SINGAPORE - Singapore's economy is on track to pick up pace into next year as the improved global outlook along with rising public spending spill over into private consumption, the International Monetary Fund (IMF) said.
But its small, open economy is also facing mounting global geopolitical risks and higher uncertainty.
In a regular statement outlining its forecast for the Singapore economy, the IMF noted that Singapore's economic growth momentum has improved since late-2016, supported by a recovery in the global electronics trade.
"However, the recovery has not yet been broad based and private domestic demand, particularly private investment, remains subdued," the IMF added, noting that the labour market also remains soft.
In addition, the economy continues to grapple with an ageing population, tightening of foreign worker inflows and slow productivity growth.
Still, growth and inflation will likely recover gradually in the coming months as stronger global demand and ongoing restructuring take effect, said the IMF in its statement.
It expects the economy to expand 2.3 per cent this year and 2.5 per cent next year, up from 2 per cent in 2016.
There are risks to this growth outlook. "Notwithstanding the recent trade recovery, economic and geopolitical risks have risen and could affect Singapore's highly open economy," said the IMF.
The main external risks stem from the adverse impact of more inward-looking policies in the United States and a slowdown in major emerging economies.
Tightening in global financial conditions, including faster-than-expected interest rate hikes in the US, could adversely affect households and companies with high levels of debt.
On the domestic front, uncertainty surrounding ongoing restructuring could hold back investment, productivity, and undermine improvements in income inequality.
In line with these restructuring efforts, "Singapore has embraced a new growth model for a world of rapidly advancing digital technologies and automation," noted the IMF.
"The strategy is to turn Singapore into a labour-lean economy with less reliance on foreign workers and growth based on innovation, digitalisation, and continuous investment in skills."
To complement this push, the Singapore government has also been spending more on healthcare and other aging-related infrastructure, on transportation infrastructure, innovation, and targeted transfers to promote inclusion, worker retooling and lifelong learning.
The IMF said there is still room for Singapore to ramp up public spending - both to help lift the economy in the short-term as well as to enhance its social insurance schemes.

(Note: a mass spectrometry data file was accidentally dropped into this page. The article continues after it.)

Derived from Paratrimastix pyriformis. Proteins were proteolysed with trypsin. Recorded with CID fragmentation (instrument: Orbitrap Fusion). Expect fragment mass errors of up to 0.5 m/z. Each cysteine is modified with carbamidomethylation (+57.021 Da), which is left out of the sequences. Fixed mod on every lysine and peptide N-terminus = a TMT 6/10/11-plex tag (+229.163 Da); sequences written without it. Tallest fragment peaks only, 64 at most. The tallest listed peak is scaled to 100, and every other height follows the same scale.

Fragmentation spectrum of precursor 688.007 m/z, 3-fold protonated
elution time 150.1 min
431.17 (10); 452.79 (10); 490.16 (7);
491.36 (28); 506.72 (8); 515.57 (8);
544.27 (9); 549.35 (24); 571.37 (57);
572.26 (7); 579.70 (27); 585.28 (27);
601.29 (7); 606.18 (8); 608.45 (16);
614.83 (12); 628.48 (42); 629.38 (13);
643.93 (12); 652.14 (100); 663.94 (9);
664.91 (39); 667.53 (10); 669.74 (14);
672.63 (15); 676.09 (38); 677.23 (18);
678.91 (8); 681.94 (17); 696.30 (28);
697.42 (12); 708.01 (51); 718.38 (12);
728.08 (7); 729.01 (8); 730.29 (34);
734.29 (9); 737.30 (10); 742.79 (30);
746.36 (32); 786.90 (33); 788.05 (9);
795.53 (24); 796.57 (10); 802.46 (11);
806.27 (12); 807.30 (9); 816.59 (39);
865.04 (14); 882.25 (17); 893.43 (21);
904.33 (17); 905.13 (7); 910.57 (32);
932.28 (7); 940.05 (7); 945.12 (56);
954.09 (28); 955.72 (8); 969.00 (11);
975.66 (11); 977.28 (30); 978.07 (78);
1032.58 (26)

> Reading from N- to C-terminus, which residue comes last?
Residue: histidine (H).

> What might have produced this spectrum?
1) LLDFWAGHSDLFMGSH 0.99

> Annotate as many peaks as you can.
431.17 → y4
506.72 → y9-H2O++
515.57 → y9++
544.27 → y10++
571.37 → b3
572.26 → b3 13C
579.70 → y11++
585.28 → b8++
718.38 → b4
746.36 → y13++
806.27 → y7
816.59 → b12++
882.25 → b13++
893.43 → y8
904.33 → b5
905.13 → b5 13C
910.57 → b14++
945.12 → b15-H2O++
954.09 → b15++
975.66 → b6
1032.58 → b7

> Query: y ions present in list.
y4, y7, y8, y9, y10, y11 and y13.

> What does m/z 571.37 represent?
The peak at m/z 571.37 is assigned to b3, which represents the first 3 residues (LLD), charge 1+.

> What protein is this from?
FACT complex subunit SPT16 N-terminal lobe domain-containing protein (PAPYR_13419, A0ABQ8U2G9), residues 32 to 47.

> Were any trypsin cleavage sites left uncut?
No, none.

"Additional near term fiscal stimulus - bringing forward infrastructure investment and expanding existing budget transfers to targeted groups - would boost domestic demand, help close the output gap and address the large external surplus.
"There is also scope to strengthen Singapore's permanent social insurance arrangements, including by introducing time-bound unemployment insurance," noted the IMF.
This is needed to help address the uncertainties created by technological disruption, which has led to rapid shifts in the labour market and created an environment where job tenures are shorter and more people face the risk of losing their jobs.
Singapore also continues to face challenges with improving productivity and boosting innovation.
In its response to IMF's report, the Singapore government said its spending policies over the past five years have been providing short-term support to the economy as well as helping firms and workers gear up for longer-term challenges.
Ensuring that government spending remains sustainable is key, it noted, especially as demands on the national purse continue to grow amid an ageing population and growing infrastructure needs.
Revenue collection is also tougher due in part to slowing economic growth.
"This makes it even more important to be careful about introducing major new programmes solely for short-term fiscal stimulus," the Goverment said in its response. For one, withdrawing these programmes subsequently will be difficult when the need for them abates.
On unemployment insurance, the Singapore government said such a scheme could have negative unintended consequences, such as disincentives to work.
"The authorities see merit in providing income and training support to help Singaporeans acquire new skills and prepare for new jobs in different careers and sectors even before they become unemployed."
Should workers lose their jobs, there are schemes available to help them - including retrenchment benefits, wage support, job matching help and means-tested support.